Doctor Doolittle Interprets Horse Vocalizations

If an injured horse could talk, doctors treating it would be better able to understand the stress he is undergoing as he recovers and relieve his pain. That's the idea behind the Equine Vocalization Project, an acoustical analysis of horse vocalizations by two former Navy acousticians interested in improving the lives of horses by interpreting how stress is communicated when they whinny.

The results of the first two years of scientific analysis by David Browning, an adjunct professor at the University of Rhode Island, and Peter Scheifele, a research associate at the University of Connecticut, were reported this week at a meeting of the Acoustical Society of America in Providence.

"This is a modest introductory research effort to determine if there are any specific vocal expressions connected to stress," explained Browning. "It’s an area of acoustics that has been neglected by the scientific community until now."

The scientists said that the acoustic spectrum of the vocalizations of most domestic animals looks much like that of a party horn — one simple tone. But the vocalizations of equines – horses, donkeys and zebras — are more complex, with a wider bandwidth and varying frequency.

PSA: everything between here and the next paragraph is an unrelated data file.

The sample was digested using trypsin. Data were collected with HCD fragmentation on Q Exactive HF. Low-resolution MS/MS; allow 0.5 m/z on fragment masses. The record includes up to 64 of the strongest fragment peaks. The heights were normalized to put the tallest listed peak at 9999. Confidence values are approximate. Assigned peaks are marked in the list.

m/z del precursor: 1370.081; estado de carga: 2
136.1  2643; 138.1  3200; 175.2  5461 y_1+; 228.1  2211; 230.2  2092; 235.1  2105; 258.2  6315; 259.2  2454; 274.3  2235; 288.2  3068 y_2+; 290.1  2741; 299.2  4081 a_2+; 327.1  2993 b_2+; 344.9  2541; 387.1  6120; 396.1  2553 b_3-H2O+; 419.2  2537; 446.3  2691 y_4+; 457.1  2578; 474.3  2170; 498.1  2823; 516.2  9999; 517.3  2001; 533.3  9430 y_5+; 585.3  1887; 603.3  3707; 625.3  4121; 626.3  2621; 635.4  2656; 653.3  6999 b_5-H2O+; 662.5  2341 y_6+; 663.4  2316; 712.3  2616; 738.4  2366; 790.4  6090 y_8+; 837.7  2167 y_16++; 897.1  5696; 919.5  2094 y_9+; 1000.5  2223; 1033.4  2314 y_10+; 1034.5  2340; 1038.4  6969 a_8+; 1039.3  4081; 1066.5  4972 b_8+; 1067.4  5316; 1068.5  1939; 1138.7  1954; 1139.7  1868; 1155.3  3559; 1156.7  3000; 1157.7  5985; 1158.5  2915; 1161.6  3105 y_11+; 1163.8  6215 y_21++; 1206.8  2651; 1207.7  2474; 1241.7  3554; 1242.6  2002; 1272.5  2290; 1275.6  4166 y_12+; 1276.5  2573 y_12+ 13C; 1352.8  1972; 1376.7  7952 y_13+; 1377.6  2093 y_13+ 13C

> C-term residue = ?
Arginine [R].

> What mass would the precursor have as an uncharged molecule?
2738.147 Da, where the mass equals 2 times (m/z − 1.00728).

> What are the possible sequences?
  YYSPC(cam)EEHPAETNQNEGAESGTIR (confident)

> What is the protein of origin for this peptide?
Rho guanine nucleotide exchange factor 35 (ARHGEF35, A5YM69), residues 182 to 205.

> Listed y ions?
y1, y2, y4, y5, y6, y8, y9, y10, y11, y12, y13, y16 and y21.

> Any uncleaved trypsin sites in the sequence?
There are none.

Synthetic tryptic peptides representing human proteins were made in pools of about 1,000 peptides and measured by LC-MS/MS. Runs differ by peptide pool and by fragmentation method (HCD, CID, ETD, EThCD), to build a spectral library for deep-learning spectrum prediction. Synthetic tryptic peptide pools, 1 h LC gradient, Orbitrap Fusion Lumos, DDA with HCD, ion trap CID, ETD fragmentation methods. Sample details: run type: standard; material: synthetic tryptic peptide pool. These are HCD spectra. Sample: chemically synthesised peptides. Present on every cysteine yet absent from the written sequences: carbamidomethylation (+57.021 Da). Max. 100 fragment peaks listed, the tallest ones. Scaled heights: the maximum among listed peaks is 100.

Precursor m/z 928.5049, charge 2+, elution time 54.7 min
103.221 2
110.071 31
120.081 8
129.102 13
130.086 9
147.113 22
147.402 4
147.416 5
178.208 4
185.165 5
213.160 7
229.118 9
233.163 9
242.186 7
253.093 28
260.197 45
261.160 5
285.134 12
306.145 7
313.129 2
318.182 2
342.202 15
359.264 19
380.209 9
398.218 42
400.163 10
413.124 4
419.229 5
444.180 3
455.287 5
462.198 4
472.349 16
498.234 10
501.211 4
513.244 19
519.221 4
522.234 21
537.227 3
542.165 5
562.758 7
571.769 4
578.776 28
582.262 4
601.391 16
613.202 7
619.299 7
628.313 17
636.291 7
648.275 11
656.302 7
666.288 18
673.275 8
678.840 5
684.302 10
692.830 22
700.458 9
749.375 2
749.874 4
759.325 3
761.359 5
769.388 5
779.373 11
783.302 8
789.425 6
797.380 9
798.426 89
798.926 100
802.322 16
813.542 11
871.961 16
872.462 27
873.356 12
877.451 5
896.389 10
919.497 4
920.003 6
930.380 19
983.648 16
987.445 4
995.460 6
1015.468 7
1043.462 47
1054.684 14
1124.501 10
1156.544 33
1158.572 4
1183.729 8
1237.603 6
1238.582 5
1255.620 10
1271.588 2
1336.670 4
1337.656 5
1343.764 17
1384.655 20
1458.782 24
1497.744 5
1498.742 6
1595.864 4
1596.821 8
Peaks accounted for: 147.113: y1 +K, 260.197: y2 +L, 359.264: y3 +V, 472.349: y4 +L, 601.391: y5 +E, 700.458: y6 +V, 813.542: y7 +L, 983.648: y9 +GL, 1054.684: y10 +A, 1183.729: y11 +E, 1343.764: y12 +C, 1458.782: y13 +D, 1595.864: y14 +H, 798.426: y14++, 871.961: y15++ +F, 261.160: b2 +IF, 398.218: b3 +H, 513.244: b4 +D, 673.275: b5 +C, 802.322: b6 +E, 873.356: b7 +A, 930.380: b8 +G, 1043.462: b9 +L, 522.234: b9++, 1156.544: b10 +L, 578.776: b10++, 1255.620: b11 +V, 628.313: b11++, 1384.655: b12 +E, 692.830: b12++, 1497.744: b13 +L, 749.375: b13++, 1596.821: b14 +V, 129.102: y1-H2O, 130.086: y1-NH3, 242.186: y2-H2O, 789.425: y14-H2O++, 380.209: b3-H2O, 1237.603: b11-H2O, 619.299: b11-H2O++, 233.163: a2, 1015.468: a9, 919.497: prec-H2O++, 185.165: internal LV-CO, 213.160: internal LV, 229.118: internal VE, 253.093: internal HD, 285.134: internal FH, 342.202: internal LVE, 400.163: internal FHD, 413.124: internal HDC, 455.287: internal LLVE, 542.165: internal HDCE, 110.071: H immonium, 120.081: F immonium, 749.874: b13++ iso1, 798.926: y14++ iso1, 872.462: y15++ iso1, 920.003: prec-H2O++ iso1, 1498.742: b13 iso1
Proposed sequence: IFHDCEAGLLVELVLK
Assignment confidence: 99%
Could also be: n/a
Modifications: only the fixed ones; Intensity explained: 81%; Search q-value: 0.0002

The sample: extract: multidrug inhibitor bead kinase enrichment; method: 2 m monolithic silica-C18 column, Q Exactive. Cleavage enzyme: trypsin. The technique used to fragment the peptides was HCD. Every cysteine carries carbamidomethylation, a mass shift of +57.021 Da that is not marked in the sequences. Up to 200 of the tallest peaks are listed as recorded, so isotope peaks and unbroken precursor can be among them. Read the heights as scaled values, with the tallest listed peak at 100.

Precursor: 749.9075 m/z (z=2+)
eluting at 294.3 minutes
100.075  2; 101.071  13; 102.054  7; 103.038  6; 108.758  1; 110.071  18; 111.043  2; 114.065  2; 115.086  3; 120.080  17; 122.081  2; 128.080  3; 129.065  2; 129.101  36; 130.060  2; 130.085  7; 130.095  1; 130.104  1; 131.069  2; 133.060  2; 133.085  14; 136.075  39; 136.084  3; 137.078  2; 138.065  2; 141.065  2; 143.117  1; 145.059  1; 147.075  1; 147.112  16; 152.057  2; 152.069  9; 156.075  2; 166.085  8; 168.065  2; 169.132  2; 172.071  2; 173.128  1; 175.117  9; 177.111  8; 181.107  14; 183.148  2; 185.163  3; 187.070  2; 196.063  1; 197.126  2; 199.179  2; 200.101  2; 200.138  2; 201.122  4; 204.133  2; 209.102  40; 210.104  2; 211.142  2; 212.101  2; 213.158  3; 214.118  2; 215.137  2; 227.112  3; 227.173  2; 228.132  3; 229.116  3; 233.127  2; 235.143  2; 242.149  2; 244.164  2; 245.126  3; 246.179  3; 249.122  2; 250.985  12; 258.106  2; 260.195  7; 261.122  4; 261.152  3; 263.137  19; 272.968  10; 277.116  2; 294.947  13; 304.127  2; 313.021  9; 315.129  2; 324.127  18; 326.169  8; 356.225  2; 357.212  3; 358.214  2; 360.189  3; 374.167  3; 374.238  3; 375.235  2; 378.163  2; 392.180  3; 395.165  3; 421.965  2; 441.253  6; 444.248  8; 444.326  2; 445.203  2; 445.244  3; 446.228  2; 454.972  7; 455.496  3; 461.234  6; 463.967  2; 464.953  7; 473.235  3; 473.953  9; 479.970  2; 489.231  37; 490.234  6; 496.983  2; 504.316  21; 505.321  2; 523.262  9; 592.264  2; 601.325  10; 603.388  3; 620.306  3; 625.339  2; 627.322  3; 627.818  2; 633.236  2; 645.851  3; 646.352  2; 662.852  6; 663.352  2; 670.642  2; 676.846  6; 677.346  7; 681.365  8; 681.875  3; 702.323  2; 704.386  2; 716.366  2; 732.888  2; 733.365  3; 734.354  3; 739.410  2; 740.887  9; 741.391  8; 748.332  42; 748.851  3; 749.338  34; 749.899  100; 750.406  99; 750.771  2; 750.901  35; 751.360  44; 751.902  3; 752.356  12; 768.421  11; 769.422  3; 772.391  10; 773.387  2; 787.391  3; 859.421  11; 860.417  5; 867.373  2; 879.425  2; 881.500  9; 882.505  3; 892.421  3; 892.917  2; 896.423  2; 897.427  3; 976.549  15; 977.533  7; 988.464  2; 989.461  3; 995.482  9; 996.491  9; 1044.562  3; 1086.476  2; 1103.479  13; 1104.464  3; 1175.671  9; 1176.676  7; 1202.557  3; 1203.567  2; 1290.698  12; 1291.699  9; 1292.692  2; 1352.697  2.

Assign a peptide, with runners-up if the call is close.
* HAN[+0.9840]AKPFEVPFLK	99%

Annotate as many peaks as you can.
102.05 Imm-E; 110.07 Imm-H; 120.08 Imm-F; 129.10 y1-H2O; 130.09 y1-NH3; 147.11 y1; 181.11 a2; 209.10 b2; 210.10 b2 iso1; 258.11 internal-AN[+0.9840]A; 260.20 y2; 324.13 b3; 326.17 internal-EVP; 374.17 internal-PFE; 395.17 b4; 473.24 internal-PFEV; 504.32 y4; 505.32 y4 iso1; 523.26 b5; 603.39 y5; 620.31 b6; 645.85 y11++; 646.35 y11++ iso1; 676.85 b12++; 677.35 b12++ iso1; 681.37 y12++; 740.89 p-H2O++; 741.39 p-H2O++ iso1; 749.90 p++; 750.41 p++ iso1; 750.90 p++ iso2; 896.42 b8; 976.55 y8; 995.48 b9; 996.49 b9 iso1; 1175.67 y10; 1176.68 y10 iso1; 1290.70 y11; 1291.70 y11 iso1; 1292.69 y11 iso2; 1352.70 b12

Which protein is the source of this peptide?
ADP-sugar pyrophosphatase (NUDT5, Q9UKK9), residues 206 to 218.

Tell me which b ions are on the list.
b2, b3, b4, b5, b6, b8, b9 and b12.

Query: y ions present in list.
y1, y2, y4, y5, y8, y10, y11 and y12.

"The quest now is to determine if horses can utilize this varying frequency to produce specific vocal expressions," Browning said. "If so, you might be able to get a sense of their physical condition by their vocalizations."

Based on acoustical analysis, a horse’s whinny consists of two elements: a constant tone with varied harmonics that increase as the animal becomes more agitated, and a variation in frequency that may be associated with communication or expression. Under high stress conditions, like when stallions fight, their whinnies degenerate to an uncontrolled high-pitched scream, according to Browning. But under calm conditions, especially when their vision is restricted like when they are in a barn stall, their whinnies appear to have a rich and variable content.

"The whinny is not a threatening sound, but the question is ‘what is it for?’" asked Browning. "We now know that the best place to go for answers is under calm and low light conditions, like in a barn."

He’s not content to just study horses, though. Browning has already evaluated the braying of donkeys and found that, while they have rich acoustics, they apparently have little control of their content. "When they bray, they just let it rip," he said. He hopes to begin work this summer studying the vocalizations of three species of zebra – one that brays like a donkey, one that whinnies like a horse, and one that barks like a dog. By matching the frequency changes with the animals’ behaviors, Browning hopes to begin to interpret just what they are saying.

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